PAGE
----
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How to adjust to law school

We are in August, but September is around the corner and some of you are going to start law school soon. It is a big deal, and nothing beats preparation. Going to law school will require you to adjust to a new way of thinking, a new type of workload and a new mindset. If you want to succeed at law school, you need to be equipped. I have listed some of my top tips to help you below.


1. From high school to law school

This transition can be brutal if you are not prepared. If you are a student that finds learning easy and managed to get good grades with minimal effort at high school, you are in for a big shock if you think you can do that at law school. You will need to put in the graft and spend several hours a day if you want to have a chance of getting through it. I would personally spend 6 to 8 hours a day studying. Not every day but most days. I was also working four evenings a week at a restaurant. Before my exams, I would literally spend my life at the library. When I completed my Master of Law at UCL, they had a 24-hour library facility and I am not lying nor exaggerating to tell you that before the exam period the library was packed at 3 am every night.


2. Time management is key if you want to survive

It is essential that you learn how to divide your time between specific activities effectively. The benefits of good time management are immense. You will feel less stressed, your work will be of better quality and you will retain more knowledge. But most importantly you will have time to tackle the tasks that will get you the grades and not waste your time with irrelevant work. When I was doing my undergrad law degree my friend gifted me a beautiful desk planner. It was so useful for me to have a weekly overview of my tasks. I would mix my study schedule up so I did not get bored because, let’s face it, the reading at law school especially during your first year can be quite boring, challenging and tedious. Which leads me to my next point...


3. Learn how to read your reading list effectively

I have previously written an article about how to manage your law reading lists here but let me summarise. You don’t read a legal case the same way as you read a novel. You need to be clear about what you are looking for. Before reading any articles or cases, make sure you already know what you want to extract from it because this will help you scan your material more productively. For example, when you are reading a case, look for the ratio decidendi i.e. the reasons why the judge came to their conclusions. Also, look for the application of the law because that’s where the marks are. There is no point in reading pages and pages of facts, no one cares and certainly not the person marking your paper!


4. Law books cost a fortune

I was shocked when I saw the price of textbooks during my first year at law school. I remember spending more than £200 on textbooks that were in the compulsory list. Please be aware and make sure have extra money to cover this cost. You might think you can loan textbooks from the library but there is a lot of competition for these books so I wouldn’t rely on this approach. Sometimes you can pick up a second-hand copy but make sure you have the right edition, or you might not be able to find the reading your professor is referring to.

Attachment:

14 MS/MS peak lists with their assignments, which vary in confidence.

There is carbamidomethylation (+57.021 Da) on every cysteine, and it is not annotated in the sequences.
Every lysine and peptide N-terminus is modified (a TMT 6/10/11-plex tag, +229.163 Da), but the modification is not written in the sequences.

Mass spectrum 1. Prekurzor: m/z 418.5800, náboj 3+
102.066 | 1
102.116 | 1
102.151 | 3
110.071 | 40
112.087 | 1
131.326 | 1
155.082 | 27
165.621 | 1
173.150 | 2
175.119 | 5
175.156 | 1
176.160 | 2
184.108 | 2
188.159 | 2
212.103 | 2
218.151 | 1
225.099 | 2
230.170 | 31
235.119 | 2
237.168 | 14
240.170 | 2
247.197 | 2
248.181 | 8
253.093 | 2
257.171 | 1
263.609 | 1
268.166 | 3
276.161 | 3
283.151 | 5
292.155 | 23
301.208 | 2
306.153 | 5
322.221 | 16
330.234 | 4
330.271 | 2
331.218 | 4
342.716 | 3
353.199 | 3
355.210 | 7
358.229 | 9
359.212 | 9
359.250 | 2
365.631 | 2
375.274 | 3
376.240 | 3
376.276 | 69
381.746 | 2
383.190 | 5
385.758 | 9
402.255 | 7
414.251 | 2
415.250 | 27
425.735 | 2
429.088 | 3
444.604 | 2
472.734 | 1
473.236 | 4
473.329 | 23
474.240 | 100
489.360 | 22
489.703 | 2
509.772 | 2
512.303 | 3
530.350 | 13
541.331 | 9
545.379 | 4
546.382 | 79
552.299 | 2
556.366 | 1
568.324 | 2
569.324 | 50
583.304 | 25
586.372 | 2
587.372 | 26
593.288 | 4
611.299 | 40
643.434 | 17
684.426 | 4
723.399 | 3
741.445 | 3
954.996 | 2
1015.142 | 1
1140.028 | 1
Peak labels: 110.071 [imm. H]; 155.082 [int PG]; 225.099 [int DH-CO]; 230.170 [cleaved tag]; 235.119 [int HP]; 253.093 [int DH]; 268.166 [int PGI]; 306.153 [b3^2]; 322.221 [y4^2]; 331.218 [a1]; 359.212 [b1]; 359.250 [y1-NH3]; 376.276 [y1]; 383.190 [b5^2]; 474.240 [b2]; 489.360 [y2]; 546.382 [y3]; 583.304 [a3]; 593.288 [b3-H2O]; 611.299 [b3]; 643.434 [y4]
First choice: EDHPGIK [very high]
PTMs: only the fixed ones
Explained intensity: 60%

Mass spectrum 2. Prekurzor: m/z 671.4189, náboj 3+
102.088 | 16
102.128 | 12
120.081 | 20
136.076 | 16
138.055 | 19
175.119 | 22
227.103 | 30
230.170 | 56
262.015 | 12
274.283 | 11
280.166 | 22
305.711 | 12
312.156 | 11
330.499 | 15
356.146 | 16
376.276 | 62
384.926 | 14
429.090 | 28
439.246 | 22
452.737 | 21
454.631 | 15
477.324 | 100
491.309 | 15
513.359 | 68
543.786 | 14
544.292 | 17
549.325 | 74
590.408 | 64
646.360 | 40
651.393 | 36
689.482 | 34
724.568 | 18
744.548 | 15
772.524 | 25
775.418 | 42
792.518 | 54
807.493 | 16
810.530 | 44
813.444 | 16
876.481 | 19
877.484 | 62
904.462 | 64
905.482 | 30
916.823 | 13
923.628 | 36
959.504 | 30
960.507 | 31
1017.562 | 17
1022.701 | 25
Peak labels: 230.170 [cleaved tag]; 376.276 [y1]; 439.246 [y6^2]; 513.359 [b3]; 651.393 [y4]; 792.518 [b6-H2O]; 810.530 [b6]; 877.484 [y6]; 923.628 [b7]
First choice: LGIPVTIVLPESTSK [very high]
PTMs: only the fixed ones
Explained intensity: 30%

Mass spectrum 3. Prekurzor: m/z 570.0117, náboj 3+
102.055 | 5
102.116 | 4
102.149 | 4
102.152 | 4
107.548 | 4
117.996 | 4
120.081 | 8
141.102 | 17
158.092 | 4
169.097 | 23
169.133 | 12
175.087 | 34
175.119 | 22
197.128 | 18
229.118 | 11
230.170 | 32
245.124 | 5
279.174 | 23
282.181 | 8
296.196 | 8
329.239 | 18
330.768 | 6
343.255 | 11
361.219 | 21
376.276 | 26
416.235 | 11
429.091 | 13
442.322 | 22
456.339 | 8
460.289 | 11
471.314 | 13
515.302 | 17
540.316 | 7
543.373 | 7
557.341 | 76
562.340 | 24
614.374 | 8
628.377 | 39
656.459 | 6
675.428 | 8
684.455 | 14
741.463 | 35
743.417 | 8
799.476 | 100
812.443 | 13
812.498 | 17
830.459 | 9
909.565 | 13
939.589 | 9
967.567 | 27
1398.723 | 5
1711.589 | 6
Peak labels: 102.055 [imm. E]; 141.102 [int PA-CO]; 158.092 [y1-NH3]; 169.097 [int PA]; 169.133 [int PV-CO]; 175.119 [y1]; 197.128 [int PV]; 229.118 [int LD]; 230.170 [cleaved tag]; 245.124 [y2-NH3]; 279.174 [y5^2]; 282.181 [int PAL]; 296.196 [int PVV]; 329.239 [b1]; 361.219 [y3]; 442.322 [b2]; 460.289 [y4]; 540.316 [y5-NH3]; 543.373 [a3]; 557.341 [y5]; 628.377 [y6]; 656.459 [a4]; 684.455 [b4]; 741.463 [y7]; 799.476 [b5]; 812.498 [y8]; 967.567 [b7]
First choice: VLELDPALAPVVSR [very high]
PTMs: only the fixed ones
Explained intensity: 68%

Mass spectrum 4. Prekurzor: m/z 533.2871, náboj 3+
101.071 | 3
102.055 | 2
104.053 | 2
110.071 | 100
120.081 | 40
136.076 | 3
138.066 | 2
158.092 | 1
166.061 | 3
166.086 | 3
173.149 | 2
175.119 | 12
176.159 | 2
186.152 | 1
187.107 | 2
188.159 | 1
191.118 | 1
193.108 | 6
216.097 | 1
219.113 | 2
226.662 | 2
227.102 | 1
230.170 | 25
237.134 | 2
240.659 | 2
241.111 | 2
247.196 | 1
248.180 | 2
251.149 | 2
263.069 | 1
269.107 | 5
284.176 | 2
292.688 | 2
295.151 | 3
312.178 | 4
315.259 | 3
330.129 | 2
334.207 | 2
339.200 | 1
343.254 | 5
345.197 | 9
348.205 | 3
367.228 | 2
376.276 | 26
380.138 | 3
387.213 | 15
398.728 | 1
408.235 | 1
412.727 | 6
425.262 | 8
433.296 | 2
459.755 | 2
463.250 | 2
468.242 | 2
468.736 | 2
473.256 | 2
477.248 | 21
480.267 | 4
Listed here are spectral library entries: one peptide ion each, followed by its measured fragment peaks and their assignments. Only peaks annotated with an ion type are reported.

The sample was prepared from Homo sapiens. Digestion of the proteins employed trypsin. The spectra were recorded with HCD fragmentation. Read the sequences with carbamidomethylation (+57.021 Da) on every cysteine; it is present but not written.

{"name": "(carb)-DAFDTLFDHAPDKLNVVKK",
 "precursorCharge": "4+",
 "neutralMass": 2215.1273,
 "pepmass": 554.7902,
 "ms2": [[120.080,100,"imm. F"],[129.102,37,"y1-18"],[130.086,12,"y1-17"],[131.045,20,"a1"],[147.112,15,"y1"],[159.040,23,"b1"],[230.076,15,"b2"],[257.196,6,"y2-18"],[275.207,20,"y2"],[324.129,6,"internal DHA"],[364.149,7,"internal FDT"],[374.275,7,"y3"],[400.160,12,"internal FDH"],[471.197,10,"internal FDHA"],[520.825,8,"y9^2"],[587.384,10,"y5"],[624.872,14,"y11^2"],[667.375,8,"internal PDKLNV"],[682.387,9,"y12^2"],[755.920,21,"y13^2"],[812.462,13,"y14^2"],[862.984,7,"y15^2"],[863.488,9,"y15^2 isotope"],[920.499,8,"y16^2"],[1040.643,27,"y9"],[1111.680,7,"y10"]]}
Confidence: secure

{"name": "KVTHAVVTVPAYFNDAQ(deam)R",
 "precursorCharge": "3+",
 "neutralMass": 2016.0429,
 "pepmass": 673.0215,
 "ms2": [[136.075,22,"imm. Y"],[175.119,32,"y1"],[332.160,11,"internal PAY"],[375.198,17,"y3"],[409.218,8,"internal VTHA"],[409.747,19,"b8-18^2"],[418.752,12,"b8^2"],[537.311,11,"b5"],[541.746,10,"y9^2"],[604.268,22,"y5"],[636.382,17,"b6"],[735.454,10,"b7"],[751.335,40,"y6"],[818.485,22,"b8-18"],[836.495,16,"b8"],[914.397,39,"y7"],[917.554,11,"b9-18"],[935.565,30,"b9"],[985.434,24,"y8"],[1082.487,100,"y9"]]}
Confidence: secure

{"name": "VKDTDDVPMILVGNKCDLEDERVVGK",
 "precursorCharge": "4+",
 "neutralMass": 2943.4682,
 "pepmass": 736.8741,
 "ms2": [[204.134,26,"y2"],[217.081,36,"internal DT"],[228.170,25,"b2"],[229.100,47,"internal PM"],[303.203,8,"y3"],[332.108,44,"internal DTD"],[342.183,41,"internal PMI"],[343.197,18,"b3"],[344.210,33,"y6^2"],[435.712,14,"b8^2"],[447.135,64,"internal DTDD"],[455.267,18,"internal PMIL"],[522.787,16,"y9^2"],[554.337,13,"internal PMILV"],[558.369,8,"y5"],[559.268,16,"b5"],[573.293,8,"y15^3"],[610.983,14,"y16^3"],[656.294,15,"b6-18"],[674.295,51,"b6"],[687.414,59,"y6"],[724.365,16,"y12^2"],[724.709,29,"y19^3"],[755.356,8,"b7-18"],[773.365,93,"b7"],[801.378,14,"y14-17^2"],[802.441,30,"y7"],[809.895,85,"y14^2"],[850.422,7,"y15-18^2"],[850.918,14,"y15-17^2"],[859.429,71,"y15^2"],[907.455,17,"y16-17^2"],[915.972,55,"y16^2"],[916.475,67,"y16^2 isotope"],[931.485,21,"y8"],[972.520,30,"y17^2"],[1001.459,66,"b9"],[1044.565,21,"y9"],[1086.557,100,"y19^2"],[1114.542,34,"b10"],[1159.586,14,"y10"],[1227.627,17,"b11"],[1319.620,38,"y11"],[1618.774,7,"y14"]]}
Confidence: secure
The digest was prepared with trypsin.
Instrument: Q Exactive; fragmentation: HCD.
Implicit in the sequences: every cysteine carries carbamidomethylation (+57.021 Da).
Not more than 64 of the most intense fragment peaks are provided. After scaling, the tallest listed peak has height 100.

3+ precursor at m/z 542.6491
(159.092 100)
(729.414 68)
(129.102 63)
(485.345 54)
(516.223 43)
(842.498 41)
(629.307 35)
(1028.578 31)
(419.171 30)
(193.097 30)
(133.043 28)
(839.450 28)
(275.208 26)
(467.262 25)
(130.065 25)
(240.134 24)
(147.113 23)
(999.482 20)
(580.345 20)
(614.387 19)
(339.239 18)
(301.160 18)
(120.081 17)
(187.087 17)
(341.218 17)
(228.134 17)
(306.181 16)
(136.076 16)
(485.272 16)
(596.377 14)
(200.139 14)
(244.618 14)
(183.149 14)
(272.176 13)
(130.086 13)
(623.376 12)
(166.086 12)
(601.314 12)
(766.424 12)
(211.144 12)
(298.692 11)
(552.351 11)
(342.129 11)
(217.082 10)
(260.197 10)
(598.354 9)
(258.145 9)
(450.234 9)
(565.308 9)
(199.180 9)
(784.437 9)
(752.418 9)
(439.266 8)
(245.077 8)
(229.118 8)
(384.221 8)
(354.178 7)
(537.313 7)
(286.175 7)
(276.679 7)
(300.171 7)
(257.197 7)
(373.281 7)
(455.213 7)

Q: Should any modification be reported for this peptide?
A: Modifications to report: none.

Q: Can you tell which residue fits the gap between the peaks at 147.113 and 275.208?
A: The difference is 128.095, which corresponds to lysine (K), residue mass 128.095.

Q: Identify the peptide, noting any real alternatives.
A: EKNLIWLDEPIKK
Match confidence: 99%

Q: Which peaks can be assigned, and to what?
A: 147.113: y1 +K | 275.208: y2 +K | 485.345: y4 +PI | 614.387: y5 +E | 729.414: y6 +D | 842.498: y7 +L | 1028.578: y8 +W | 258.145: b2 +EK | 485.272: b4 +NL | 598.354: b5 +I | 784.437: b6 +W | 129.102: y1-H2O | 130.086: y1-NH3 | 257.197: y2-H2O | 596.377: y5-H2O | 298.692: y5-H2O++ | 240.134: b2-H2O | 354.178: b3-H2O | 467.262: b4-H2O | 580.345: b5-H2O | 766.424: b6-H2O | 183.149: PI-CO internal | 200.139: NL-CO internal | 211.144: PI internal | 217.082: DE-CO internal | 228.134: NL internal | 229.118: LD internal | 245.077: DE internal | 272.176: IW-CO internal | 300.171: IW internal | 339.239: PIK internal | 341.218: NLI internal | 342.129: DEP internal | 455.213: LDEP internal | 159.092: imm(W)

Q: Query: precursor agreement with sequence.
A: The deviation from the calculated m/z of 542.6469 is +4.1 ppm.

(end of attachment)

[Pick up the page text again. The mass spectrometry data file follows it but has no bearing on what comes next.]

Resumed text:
5. Learn the language of the law

It is never too early to start your preparation and I recommend that you buy a legal dictionary and start browsing. The first six months of law school were like I landed at a university in China where the professor was speaking Mandarin. Familiarise yourself with key terms and meanings of important terms such as ratio decidendi, material facts, actus reus, and mens rea. You will prepare your mind to receive the information and knowledge from your professor and it will not feel so daunting. Some professors will not wait for you. They have a strict schedule and if you are left behind, the duty rests upon you to meet them after your class to ask questions.


Bonus tips

  • Many universities will link first law students with a mentor (usually a student in their third year). Ask if this program is available at your university because you will learn so much helpful information from them.
  • Join a Facebook group. This is an almost essential way to get information these days that you might not be able to pick from your lectures and readings.
  • Join a study group or create your own but pick the participants wisely. This is no time for politeness; you must think strategically and pick hard-working students or this will be a waste of your time.
  • Attend talks, fairs and networking events. We still live in a world where it is who you know rather than what you know.


Hopefully, these tips help ease your transition to law school. The list is not exhaustive, it is your job to research and ask as many questions as you can. I would love to hear what you think so please leave a comment in the section below. Best of luck with your law studies!